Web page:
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YIDA CAMP - 24 Nov 2012

WFP planning for Yida to grow to 80,000

The World Food Programme is planning to feed a population as large as 80,000 at Yida camp next month as more refugees arrive from the Nuba Mountains.

Geoffrey Pinnock, emergencies officer for the UN agency in Yida, said that the size of the camp is projected to grow to 80,000 people by 15 December, based on the average number of daily arrivals over a seven day period in mid-November.

Pinnock cautioned that the population level will only hit the 80,000 mark if the camp continues to grow at the 7-day average of the week ended 17 November. He affirmed that the UN agency is prepared to meet demand regardless of how large the camp grows.

WFP's planning figures are based on information from the UN Refugee Agency, which registers arriving refugees and presently is introducing a biometric registration system to verify the size of the existing population. For its part, the UN food agency does its own contingency planning.

The agency official explained that he expects airdrops to continue into early December or beyond because road conditions are still too poor for large trucks. Every day an Aleutian 76 aircraft flies from Juba to Yida twice daily to drop 66 metric tons of food at the camp's airstrip.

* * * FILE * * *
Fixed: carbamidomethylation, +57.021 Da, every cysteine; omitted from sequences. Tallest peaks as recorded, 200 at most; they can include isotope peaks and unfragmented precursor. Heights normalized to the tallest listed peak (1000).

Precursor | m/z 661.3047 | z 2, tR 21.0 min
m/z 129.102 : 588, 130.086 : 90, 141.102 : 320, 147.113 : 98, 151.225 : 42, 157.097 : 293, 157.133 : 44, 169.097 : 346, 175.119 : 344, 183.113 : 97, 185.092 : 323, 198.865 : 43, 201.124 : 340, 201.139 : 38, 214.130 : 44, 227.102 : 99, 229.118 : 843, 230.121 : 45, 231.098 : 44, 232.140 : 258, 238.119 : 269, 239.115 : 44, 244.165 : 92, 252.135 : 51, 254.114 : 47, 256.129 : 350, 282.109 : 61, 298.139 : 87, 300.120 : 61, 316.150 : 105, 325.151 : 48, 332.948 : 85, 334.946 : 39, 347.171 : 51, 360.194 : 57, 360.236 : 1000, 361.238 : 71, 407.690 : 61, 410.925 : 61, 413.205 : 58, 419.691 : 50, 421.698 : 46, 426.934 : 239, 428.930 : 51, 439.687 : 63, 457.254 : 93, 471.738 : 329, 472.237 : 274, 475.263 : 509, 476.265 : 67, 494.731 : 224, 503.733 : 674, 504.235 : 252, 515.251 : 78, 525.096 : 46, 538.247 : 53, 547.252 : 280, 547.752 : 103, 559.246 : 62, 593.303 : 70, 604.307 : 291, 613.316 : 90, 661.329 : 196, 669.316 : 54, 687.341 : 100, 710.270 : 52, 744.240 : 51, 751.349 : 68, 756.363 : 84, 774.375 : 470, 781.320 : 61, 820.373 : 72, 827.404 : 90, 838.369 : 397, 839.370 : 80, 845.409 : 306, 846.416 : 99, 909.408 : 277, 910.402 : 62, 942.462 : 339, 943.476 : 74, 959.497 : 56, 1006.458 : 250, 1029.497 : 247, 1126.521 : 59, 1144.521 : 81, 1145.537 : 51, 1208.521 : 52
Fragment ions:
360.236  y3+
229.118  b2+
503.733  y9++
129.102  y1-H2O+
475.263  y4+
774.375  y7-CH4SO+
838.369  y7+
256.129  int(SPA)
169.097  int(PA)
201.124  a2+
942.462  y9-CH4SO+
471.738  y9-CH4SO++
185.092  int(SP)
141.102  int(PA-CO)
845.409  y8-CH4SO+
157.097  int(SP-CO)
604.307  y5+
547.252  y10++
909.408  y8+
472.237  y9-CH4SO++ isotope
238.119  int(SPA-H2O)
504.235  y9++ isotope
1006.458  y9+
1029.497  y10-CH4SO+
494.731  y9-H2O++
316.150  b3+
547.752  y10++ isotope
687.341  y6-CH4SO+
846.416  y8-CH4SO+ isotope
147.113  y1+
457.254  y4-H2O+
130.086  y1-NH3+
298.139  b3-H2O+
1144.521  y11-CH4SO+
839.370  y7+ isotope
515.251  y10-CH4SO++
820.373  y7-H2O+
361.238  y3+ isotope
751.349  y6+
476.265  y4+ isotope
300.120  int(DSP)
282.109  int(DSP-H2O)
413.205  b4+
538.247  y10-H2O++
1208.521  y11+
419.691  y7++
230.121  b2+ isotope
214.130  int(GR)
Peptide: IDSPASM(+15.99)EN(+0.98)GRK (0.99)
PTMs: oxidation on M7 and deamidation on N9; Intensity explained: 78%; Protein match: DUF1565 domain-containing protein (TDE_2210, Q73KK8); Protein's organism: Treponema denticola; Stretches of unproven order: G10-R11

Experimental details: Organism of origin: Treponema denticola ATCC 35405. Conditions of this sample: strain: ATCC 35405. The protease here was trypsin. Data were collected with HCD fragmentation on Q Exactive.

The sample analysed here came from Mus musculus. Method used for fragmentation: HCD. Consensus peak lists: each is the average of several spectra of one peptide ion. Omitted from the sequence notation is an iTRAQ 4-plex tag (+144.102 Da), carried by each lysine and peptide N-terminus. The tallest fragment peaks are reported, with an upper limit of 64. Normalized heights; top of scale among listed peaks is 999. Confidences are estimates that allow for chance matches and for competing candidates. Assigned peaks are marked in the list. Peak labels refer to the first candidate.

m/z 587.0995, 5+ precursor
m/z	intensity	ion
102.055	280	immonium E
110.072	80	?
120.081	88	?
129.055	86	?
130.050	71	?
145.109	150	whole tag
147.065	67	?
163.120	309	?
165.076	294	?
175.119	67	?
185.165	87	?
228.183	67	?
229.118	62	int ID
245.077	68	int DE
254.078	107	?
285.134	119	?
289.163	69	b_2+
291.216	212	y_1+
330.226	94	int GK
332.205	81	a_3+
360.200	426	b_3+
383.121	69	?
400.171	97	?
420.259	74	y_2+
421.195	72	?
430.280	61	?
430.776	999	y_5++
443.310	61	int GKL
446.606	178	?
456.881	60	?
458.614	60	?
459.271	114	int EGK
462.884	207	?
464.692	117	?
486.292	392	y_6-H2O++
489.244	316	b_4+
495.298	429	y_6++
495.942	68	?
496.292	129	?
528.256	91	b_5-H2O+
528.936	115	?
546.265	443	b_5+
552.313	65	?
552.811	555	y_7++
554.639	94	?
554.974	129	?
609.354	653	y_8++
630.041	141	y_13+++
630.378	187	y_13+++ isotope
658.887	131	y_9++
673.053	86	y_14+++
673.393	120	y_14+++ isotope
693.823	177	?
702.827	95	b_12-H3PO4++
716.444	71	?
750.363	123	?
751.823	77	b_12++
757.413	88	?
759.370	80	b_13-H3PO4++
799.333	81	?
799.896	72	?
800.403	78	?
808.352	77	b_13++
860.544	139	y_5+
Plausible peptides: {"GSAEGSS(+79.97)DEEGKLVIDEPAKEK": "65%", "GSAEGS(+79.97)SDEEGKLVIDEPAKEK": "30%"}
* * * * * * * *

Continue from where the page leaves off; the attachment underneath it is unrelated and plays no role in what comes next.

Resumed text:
"This camp eats 1000 tons a month," he noted, acknowledging that the airdrops are expensive but probably will be phased out next month.

Efforts to bring food by land have already begun, with three 12-ton trucks en route with stock from Bentiu and Pariang and others via the Juba-Wau-Abiemnhom supply route.

In spite of improving roads as the seasonal rains end, a number of 'chokepoints' remain. The route Pariang-Panyang-Yida, one of several tracks to the camp, is "extremely narrow and extremely heavily forested," according to Pinnock, making it unsafe for trucks large than 10 to 20 tons.

Another route from Pariang passes directly to Yida without passing Panyang. This could serve as WFP's main supply route but it was heavily rutted by traffic during the early rainy season.

Photo by Radio Tamazuj: Supply area at the Yida airstrip, 21 November 2012.